McConnell privately expresses openness to raising age to 21 for buying semiautomatic rifles, but proposal unlikely to get into final deal

Senate Minority Leader Mitch McConnell, at center, speaks to reporters in May.

By Manu Raju and Pamela Brown, CNN

(CNN) -- Senate Minority Leader Mitch McConnell has privately expressed an openness for raising the age to 21 for purchasing semiautomatic rifles, according to a person familiar with the matter, but the issue is unlikely to be included in any final deal because most Republicans are opposed to it.

Instead, GOP negotiators are looking at allowing juvenile records to be accessed during background checks, potentially making people under 21 wait until the check is complete to finalize the purchase.

McConnell has publicly refused to say where he stands on raising the age.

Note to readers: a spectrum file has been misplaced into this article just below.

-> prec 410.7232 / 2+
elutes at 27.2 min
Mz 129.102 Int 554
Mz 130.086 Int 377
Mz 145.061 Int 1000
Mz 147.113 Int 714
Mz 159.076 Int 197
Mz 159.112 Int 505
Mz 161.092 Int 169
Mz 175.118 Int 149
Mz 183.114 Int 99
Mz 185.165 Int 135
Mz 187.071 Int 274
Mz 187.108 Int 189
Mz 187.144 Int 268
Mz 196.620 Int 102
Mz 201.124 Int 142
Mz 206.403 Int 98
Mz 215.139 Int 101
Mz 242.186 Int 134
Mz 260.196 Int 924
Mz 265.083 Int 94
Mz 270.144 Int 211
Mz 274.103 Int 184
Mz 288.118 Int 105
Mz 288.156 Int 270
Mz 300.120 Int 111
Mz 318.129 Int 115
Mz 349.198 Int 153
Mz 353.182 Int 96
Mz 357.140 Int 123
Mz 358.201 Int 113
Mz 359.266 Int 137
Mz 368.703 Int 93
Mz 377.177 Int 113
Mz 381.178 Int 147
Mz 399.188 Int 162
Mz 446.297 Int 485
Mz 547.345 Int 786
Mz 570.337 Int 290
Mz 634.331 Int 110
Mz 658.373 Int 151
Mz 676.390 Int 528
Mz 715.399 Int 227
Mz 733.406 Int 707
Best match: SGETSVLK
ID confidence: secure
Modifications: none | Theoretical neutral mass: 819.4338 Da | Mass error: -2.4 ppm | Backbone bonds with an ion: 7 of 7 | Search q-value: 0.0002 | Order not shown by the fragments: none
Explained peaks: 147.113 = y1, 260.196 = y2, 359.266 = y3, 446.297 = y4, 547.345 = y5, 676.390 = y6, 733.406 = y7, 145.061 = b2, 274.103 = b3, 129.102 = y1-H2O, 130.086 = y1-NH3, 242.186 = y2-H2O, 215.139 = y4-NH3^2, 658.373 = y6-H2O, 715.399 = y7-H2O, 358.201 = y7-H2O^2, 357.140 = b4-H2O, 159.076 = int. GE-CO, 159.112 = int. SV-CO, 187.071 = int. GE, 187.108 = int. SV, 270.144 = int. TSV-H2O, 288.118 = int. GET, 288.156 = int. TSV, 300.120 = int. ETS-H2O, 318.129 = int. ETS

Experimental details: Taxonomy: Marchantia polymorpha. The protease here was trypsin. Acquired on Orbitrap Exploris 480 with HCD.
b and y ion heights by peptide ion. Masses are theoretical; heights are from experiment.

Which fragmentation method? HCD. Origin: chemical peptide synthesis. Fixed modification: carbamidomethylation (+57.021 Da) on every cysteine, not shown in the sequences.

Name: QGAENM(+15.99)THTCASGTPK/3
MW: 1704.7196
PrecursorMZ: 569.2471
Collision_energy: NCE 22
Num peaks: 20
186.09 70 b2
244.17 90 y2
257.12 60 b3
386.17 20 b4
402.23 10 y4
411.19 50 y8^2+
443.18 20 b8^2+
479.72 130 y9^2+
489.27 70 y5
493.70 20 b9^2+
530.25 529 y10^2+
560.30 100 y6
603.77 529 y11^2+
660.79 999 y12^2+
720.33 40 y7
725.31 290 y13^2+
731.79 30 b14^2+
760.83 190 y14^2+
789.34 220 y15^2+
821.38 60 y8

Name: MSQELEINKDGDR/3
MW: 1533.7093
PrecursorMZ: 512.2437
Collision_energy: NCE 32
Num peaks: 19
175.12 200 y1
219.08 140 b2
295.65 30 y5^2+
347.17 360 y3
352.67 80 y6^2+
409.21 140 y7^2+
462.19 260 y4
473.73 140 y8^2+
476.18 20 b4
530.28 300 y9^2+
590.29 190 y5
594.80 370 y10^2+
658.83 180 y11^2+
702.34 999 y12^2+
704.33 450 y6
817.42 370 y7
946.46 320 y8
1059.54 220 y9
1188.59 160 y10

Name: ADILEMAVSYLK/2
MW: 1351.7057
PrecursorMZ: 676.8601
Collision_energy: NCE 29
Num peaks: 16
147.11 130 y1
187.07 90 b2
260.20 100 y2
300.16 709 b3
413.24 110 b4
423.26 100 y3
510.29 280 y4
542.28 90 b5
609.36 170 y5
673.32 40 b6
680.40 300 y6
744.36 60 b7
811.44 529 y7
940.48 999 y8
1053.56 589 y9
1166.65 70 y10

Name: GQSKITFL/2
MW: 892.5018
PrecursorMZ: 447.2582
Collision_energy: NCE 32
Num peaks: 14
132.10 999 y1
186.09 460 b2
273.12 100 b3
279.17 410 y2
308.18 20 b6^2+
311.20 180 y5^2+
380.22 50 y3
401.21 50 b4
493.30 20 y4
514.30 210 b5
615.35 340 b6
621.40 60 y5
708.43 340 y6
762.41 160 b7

"It won't surprise you to know that I'm not going to sit here and try to negotiate the deal with all of you guys," McConnell told reporters on Tuesday. "We're waiting to see if we can get an outcome that directly relates to the problem that brought this issue to the fore, one more time."

Asked for comment, McConnell spokesman Doug Andres said: "Leader McConnell has not advocated for any specific policy."

McConnell, who often aligns himself with the majority view of his conference, has tapped Sen. John Cornyn to lead the talks, and the Texas Republican has indicated repeatedly that raising the age is unlikely to get into a final deal.

The-CNN-Wire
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